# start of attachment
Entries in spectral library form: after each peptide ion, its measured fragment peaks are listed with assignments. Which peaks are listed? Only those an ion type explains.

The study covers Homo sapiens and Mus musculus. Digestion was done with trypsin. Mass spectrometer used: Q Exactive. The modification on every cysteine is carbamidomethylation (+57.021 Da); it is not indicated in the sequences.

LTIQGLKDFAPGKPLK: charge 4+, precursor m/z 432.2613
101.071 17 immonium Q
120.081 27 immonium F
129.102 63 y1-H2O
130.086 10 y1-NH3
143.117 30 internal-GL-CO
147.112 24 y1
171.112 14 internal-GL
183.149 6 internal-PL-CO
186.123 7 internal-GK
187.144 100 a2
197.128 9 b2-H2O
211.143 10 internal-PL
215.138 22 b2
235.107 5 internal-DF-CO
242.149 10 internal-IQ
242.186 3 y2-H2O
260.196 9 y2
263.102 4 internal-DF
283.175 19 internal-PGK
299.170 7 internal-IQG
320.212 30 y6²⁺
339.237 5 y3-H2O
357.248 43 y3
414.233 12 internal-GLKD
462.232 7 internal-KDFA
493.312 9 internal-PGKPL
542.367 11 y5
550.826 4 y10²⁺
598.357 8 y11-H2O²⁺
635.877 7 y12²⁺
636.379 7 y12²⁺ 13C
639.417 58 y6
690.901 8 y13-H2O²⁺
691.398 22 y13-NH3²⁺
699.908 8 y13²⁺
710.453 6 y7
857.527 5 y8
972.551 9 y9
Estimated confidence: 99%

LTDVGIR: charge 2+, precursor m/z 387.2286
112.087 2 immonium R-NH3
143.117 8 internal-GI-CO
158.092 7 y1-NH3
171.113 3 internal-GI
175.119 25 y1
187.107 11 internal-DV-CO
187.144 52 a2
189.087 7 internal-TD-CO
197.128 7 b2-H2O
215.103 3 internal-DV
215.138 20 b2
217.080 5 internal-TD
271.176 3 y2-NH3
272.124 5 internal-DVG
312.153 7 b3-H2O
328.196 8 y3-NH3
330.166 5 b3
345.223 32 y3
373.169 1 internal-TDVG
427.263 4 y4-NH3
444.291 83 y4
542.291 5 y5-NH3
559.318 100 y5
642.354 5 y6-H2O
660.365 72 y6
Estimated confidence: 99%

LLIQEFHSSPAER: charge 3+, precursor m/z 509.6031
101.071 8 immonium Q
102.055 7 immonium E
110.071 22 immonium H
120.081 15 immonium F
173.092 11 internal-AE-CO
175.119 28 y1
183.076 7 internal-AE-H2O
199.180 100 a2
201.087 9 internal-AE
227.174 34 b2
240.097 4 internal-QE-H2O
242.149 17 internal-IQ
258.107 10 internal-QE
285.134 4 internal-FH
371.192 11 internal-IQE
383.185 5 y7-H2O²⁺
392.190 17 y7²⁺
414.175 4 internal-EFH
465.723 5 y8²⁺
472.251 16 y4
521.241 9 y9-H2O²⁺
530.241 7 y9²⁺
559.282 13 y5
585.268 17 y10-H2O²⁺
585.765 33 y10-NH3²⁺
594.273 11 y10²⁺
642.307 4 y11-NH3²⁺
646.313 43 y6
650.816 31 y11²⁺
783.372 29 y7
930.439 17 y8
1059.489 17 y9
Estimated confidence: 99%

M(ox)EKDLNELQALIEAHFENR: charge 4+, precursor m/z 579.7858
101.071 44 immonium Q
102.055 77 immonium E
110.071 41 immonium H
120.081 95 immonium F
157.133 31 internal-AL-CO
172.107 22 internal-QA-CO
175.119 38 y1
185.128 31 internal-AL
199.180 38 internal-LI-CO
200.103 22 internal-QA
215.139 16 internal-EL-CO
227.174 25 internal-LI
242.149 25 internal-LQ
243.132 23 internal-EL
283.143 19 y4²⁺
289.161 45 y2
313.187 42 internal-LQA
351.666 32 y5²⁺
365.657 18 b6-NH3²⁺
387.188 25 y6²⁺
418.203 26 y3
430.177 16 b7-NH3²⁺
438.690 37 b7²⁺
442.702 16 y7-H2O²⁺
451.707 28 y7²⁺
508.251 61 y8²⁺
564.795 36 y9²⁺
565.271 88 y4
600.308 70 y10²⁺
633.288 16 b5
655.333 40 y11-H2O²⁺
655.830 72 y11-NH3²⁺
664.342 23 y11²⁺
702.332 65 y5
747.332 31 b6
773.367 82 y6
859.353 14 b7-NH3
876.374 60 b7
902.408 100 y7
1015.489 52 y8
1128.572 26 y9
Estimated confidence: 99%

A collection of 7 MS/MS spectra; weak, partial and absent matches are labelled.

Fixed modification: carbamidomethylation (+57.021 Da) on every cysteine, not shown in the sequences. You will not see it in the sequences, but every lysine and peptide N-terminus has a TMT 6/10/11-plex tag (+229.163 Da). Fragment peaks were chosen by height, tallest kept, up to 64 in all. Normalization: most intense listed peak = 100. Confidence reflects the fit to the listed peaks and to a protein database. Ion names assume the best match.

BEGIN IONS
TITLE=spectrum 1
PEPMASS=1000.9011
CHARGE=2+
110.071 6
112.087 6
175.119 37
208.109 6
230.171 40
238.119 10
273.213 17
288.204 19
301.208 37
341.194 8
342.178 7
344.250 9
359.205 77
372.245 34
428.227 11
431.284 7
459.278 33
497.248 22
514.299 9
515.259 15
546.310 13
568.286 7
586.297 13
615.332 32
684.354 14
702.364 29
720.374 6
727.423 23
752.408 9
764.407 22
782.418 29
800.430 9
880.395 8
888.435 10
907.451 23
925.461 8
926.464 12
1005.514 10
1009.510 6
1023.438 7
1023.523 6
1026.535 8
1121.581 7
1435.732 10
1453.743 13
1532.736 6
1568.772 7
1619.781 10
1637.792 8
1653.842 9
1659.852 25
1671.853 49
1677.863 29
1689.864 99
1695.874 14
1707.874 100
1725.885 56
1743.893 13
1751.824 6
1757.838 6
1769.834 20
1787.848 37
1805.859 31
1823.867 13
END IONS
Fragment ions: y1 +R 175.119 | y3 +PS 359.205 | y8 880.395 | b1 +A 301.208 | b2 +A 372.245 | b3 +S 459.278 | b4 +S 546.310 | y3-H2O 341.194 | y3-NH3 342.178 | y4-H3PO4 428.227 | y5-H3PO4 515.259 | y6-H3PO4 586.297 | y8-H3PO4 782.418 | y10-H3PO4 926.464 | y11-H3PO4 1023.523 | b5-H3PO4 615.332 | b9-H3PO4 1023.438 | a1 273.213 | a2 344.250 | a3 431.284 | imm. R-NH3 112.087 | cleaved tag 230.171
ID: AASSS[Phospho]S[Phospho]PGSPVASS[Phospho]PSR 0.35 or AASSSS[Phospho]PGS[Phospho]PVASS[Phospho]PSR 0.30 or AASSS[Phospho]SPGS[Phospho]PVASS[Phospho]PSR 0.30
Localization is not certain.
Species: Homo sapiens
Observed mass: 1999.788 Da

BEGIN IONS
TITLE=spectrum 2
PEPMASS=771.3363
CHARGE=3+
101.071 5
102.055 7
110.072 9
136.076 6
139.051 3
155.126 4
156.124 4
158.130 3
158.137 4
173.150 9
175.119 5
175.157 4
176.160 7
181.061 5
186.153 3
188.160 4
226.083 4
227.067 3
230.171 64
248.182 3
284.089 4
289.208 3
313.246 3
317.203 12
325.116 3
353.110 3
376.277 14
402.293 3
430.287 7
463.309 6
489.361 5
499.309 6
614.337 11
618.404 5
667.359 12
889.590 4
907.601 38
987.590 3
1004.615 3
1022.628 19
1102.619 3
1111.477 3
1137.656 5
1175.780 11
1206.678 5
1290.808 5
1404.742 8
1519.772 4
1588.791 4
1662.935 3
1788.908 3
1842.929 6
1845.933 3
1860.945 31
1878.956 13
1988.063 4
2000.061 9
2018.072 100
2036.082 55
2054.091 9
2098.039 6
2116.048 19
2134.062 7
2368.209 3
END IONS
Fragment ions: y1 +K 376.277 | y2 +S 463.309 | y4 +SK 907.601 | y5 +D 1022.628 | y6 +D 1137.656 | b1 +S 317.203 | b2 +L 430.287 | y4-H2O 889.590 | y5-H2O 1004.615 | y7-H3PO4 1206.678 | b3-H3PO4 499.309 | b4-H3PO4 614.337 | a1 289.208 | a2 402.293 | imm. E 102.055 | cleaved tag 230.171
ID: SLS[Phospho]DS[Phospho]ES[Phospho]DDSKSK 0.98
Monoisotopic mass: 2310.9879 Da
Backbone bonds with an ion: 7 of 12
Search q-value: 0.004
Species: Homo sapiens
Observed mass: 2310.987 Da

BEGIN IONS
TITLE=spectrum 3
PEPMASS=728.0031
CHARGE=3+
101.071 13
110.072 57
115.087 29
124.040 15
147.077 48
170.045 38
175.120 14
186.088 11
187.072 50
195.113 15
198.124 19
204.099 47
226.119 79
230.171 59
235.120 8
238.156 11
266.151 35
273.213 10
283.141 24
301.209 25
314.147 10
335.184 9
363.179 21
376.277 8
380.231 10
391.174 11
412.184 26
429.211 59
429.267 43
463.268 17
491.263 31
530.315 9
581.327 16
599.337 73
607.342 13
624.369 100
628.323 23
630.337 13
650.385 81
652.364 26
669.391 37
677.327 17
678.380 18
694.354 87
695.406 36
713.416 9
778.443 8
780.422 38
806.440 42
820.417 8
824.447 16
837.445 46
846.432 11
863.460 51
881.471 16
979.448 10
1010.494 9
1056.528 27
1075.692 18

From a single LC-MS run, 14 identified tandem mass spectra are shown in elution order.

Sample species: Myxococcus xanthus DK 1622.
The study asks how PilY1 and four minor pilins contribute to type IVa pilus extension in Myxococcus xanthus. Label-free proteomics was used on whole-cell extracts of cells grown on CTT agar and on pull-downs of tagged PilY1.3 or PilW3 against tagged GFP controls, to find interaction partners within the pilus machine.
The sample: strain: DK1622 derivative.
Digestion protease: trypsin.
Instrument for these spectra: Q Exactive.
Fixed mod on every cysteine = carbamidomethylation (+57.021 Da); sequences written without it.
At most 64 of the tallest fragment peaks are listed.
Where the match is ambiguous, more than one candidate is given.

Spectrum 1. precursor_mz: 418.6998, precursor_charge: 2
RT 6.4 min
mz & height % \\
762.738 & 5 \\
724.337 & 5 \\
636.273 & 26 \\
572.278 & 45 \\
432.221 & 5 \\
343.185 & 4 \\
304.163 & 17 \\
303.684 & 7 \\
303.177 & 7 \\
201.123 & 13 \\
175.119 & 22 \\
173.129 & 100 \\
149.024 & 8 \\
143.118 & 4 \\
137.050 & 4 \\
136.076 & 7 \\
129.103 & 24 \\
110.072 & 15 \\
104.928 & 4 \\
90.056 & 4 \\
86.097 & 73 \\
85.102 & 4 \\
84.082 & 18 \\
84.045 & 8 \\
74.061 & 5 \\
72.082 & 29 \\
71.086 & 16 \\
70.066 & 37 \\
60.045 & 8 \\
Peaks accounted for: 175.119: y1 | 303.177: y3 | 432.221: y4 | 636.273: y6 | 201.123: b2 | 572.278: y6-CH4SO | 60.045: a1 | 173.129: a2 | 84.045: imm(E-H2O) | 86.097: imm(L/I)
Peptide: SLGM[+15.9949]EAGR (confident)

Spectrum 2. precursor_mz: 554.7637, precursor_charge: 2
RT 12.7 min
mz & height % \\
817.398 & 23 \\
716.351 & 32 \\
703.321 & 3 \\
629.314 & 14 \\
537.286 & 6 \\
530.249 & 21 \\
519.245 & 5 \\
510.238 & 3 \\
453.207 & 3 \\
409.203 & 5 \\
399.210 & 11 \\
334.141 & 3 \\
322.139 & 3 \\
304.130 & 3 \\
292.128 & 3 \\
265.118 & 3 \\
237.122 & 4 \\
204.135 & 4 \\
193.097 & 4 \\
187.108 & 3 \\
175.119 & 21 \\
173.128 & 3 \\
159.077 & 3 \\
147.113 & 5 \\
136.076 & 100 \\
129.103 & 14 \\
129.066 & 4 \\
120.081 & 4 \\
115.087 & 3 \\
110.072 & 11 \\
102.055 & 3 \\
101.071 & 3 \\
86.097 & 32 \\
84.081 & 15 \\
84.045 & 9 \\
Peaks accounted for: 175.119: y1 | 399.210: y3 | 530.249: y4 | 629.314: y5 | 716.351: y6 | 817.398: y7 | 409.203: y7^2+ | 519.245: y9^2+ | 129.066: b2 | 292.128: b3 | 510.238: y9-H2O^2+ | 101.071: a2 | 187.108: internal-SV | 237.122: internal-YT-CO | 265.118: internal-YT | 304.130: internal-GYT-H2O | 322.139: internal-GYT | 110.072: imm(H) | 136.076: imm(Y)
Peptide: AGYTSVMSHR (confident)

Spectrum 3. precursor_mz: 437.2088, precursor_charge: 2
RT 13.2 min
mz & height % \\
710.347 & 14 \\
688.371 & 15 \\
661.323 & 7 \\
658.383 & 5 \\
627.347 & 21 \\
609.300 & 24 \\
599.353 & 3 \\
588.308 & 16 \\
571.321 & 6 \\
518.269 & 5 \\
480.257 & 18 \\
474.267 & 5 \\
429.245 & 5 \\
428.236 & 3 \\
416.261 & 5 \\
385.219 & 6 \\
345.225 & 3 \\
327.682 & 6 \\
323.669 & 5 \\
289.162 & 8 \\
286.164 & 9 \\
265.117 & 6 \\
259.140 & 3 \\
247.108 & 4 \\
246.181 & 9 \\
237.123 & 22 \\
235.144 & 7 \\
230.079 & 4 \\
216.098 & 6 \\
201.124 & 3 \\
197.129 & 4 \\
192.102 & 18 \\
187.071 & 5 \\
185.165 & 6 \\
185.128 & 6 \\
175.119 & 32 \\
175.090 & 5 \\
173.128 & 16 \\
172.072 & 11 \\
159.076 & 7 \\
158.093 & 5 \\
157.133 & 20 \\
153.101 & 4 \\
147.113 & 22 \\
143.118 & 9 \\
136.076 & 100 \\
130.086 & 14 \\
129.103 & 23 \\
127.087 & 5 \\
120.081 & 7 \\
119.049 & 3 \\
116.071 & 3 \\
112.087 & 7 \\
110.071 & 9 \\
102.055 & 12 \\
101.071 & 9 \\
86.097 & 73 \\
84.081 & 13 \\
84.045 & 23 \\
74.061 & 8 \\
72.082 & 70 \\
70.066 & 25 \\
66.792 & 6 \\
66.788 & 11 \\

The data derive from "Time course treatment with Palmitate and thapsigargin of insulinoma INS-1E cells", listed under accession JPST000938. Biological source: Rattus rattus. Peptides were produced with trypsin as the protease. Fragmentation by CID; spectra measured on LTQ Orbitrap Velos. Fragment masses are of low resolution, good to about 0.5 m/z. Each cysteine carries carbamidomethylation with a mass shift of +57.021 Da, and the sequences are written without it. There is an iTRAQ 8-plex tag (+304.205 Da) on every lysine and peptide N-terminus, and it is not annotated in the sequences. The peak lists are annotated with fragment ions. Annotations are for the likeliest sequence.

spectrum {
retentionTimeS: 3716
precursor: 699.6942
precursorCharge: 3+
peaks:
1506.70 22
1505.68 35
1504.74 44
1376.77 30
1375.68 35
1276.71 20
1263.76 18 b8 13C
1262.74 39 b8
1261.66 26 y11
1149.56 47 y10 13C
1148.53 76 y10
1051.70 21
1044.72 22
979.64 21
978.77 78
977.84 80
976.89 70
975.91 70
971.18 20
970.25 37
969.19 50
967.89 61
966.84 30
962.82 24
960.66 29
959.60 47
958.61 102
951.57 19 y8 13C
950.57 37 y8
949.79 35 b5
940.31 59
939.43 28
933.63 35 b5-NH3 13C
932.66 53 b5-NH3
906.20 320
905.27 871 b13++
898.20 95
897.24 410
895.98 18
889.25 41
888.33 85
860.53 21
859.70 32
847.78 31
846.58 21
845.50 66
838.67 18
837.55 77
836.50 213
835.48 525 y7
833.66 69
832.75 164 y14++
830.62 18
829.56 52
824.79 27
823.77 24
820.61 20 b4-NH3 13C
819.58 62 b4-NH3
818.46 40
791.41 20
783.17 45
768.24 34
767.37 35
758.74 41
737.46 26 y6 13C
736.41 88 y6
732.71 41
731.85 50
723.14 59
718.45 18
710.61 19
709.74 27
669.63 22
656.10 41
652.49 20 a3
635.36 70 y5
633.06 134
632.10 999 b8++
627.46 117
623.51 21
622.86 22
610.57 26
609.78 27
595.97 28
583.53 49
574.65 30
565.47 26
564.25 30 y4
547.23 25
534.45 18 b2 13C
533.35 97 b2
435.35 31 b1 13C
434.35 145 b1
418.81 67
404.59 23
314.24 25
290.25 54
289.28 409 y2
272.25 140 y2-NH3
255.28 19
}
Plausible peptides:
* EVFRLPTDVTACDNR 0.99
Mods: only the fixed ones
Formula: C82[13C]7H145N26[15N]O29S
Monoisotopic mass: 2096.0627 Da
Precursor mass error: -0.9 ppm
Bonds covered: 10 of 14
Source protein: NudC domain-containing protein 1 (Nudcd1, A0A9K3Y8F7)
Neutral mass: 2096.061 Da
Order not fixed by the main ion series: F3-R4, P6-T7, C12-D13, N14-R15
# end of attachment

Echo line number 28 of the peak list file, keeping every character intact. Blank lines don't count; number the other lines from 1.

462.232 7 internal-KDFA